Smart Saving for College

College Tax Credits

 

College Tax Credits


The American Opportunity Tax Credit and Lifetime Learning Credit offer another way to reduce your taxes while paying for college.

American Opportunity Tax Credit (formerly the Hope Credit). As part of the American Recovery and Reinvestment Act of 2009, the Hope Credit was expanded and rechristened. It is now available for four years of college and can be used for course materials, in addition to tuition and fees. This credit equals 100 percent of the first $2,000 and 25 percent of the second $2,000, for a maximum credit of $2,500 per student. To qualify for the American Opportunity Credit, your child must be pursuing a degree, going to school at least half time and not have a felony drug conviction. The full credit is available to you in tax year 2009 if your modified adjusted gross income is less than $80,000 ($160,000 for joint filers) with a phase out at $90,000 ($180,000). A larger Hope Credit ($3,600 maximum), with special rules, is available to students in certain Midwest disaster areas.

Lifetime Learning Credit. With the Lifetime Learning Credit, you can claim up to 20 percent of the first $10,000 paid for college tuition and fees, for a maximum credit of $2,000 per tax return. Unlike the American Opportunity Tax Credit, there is no limit on the number of years you can claim the Lifetime Learning Credit. It may be used for undergraduate and graduate courses and even for tuition and fees when your child is attending school less than half time. But, you can only claim the credit once per tax return, no matter how many children you have enrolled in college at the same time.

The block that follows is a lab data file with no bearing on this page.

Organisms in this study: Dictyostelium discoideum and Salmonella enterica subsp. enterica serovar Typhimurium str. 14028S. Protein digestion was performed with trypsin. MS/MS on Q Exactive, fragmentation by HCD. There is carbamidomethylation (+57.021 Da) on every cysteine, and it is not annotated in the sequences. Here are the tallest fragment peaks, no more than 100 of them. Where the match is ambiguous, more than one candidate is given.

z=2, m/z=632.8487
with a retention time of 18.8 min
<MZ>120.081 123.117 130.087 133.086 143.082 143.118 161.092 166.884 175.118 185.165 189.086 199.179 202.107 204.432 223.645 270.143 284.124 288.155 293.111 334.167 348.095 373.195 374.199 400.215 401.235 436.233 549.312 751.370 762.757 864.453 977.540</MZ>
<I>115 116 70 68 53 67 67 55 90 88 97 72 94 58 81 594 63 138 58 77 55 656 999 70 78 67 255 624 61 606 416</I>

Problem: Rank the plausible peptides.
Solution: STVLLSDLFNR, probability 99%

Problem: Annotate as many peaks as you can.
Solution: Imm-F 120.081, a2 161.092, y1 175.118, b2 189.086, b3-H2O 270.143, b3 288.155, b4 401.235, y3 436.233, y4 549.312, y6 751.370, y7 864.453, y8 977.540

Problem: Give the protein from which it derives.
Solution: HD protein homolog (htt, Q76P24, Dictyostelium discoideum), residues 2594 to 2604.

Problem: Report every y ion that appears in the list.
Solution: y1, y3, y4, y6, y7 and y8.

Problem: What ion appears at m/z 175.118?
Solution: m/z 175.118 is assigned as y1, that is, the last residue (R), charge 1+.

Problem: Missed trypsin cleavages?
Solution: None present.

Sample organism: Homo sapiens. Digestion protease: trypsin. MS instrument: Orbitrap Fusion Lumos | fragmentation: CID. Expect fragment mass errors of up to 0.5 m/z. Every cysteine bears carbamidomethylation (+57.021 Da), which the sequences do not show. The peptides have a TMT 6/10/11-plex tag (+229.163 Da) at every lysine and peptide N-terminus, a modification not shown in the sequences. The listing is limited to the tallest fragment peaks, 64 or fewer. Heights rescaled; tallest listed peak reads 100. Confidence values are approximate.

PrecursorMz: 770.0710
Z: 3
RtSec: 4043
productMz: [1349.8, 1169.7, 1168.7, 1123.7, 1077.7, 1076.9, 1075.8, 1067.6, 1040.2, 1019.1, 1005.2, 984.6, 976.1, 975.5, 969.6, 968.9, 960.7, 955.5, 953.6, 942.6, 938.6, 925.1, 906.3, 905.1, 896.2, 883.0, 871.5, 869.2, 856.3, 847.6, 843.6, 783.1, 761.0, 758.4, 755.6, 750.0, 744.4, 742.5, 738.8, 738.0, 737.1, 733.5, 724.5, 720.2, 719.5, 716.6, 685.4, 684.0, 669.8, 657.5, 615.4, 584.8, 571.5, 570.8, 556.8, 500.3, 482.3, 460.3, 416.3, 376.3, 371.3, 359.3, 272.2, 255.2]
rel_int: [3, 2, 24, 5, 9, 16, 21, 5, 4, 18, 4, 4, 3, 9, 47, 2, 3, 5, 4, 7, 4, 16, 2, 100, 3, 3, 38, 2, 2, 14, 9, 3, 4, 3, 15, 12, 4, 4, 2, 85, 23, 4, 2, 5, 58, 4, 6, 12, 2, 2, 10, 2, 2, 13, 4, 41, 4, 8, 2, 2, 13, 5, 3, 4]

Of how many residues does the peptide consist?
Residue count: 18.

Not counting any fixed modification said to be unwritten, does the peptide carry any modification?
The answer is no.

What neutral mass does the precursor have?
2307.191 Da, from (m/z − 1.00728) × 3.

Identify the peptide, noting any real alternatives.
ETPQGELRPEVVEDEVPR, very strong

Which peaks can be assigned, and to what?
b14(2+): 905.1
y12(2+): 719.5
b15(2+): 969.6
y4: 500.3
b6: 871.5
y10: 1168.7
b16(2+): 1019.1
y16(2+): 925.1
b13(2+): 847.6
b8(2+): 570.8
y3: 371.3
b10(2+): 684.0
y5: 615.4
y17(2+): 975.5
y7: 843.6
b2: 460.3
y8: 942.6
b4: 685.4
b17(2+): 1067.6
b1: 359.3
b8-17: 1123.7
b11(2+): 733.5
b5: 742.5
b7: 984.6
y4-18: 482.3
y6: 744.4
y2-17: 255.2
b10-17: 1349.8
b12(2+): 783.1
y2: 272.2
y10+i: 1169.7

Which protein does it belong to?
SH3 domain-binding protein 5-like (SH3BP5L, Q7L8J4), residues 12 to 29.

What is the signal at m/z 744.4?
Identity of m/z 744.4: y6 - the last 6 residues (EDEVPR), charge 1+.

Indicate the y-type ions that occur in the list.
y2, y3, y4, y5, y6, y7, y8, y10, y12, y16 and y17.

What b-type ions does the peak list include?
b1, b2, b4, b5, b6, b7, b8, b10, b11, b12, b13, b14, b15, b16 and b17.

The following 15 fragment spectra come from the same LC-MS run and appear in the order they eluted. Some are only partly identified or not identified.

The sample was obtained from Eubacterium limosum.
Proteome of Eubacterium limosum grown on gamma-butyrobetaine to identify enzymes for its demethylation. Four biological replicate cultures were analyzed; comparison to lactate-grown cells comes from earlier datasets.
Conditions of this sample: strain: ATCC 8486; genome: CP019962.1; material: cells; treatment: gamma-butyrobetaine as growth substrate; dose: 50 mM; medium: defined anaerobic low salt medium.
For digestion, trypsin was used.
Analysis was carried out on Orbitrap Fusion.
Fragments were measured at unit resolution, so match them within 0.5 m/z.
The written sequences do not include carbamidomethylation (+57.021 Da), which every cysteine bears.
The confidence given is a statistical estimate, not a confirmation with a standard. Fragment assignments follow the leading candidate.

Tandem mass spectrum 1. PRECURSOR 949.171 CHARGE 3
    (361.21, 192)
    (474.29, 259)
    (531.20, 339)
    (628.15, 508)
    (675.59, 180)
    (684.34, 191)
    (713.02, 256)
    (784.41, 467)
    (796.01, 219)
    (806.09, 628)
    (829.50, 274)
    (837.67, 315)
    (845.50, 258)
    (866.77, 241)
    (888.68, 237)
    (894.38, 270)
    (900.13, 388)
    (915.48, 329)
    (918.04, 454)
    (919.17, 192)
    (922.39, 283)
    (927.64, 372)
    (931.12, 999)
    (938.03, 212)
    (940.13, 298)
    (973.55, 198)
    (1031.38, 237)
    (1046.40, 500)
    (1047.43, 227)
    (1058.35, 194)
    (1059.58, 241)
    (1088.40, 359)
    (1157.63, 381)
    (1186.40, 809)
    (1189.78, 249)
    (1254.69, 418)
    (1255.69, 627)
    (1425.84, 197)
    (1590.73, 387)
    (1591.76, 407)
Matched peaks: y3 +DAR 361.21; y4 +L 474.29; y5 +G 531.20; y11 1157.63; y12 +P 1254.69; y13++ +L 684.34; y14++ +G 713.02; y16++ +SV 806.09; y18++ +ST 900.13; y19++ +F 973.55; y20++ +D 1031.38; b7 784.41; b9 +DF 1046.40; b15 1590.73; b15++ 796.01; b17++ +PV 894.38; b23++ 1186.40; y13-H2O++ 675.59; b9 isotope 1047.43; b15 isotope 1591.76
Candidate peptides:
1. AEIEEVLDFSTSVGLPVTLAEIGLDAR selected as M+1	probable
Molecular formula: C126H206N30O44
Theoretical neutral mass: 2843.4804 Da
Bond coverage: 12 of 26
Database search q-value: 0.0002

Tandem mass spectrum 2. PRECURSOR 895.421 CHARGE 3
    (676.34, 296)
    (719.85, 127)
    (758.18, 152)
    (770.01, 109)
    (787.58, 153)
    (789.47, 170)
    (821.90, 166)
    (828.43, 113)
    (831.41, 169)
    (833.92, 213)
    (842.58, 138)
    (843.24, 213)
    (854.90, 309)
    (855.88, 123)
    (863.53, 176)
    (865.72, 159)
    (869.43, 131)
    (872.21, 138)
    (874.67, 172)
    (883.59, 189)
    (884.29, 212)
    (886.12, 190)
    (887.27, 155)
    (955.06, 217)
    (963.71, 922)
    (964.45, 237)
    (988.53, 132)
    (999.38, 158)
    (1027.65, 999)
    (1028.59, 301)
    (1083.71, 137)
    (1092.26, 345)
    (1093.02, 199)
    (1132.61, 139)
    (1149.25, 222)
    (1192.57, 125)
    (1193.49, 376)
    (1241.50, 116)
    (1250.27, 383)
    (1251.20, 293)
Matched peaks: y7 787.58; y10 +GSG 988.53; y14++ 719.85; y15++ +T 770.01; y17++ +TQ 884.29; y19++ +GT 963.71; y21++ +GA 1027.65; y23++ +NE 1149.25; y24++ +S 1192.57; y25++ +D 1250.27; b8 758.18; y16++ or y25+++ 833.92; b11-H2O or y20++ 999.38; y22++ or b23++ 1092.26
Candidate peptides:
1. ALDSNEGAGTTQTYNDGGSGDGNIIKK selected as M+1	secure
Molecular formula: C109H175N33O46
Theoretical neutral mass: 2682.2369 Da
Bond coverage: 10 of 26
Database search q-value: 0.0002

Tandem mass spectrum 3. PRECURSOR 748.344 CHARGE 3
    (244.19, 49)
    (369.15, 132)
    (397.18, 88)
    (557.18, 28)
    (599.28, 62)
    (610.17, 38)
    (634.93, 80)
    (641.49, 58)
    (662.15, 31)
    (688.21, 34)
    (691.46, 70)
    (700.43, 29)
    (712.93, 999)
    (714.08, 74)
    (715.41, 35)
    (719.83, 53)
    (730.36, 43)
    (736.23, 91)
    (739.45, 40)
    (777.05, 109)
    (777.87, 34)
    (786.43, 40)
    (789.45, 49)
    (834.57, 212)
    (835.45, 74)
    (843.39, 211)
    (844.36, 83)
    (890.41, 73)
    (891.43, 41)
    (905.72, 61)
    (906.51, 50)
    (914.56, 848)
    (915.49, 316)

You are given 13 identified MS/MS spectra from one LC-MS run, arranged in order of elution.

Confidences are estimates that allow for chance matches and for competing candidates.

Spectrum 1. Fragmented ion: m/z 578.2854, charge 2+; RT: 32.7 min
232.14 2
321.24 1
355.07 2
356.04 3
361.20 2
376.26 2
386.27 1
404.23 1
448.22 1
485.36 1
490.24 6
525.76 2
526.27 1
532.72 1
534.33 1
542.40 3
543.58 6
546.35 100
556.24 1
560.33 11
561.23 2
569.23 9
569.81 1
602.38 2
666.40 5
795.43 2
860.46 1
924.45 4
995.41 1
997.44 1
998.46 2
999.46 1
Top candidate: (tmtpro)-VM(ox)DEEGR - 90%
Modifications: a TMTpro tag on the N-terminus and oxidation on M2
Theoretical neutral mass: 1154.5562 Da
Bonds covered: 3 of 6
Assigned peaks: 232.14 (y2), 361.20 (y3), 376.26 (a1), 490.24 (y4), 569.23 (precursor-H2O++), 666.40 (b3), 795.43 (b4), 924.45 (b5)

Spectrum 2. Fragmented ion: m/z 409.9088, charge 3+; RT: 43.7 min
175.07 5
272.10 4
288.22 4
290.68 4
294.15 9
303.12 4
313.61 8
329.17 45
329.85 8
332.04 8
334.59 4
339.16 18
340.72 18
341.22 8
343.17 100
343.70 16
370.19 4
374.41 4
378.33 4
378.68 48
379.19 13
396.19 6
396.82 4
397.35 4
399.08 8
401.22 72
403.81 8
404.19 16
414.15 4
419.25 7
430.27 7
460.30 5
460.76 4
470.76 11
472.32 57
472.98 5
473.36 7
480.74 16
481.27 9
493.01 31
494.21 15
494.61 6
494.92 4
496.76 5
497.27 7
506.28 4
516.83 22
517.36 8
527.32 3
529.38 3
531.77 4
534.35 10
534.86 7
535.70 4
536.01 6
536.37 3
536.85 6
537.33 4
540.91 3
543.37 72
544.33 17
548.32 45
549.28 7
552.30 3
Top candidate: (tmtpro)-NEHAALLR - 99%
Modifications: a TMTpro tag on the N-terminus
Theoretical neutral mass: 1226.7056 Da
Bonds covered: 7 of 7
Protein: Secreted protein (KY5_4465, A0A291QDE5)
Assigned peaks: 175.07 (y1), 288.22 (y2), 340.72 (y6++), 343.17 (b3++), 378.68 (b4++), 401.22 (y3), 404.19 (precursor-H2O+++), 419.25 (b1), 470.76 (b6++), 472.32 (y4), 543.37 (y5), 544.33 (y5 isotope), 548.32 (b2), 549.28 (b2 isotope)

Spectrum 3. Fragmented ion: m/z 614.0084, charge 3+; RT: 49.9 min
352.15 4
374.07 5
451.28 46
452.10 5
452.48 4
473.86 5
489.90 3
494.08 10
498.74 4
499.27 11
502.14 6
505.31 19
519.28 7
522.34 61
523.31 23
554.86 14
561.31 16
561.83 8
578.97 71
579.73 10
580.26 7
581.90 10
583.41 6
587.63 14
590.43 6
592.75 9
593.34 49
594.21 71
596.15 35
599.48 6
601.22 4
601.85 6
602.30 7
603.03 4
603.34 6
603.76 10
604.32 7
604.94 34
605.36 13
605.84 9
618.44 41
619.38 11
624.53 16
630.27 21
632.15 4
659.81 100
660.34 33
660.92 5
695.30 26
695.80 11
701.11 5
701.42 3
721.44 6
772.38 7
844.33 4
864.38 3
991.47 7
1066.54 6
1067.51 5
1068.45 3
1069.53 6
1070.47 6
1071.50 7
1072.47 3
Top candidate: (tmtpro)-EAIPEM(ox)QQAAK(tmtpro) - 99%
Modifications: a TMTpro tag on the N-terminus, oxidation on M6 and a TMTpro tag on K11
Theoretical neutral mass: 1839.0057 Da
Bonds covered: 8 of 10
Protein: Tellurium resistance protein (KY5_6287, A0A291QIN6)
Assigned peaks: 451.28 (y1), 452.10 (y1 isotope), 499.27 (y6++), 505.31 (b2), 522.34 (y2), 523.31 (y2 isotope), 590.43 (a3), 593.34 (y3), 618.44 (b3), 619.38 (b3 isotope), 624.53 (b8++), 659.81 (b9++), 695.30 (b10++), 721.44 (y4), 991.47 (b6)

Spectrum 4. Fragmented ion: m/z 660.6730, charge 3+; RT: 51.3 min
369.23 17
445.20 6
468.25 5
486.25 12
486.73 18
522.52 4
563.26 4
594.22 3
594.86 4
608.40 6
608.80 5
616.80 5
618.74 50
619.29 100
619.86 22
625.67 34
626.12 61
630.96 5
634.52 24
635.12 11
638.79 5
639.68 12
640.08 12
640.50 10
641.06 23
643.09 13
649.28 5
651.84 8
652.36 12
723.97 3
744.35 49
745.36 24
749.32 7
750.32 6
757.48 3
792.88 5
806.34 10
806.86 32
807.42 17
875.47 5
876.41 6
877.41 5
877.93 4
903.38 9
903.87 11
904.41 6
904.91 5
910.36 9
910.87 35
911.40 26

The full credits are available to you in tax year 20091 if your modified adjusted gross income is less than $48,000 if you are a single taxpayer and $96,000 if you are married filing jointly. The credits phase out if your modified adjusted gross income is between $48,000 and $58,000 if you're a single taxpayer, and between $96,000 and $116,000 if you are married filing jointly. You can't get either of these credits if your modified adjusted gross income is $58,000 or above if you are a single taxpayer, $116,000 or above if you are married filing jointly or you are married filing separately.

If you qualify for an American Opportunity Credit or Lifetime Learning Credit, you can still claim the credit even if you make a withdrawal from a 529 plan or ESA. You just can't apply the credits based on qualified expenses paid with 529 or ESA moneyMore information on the availability of these credits can be found in IRS Publication 970: Tax Benefits for Education.

1 See IRS Publication 970 for 2010 updates.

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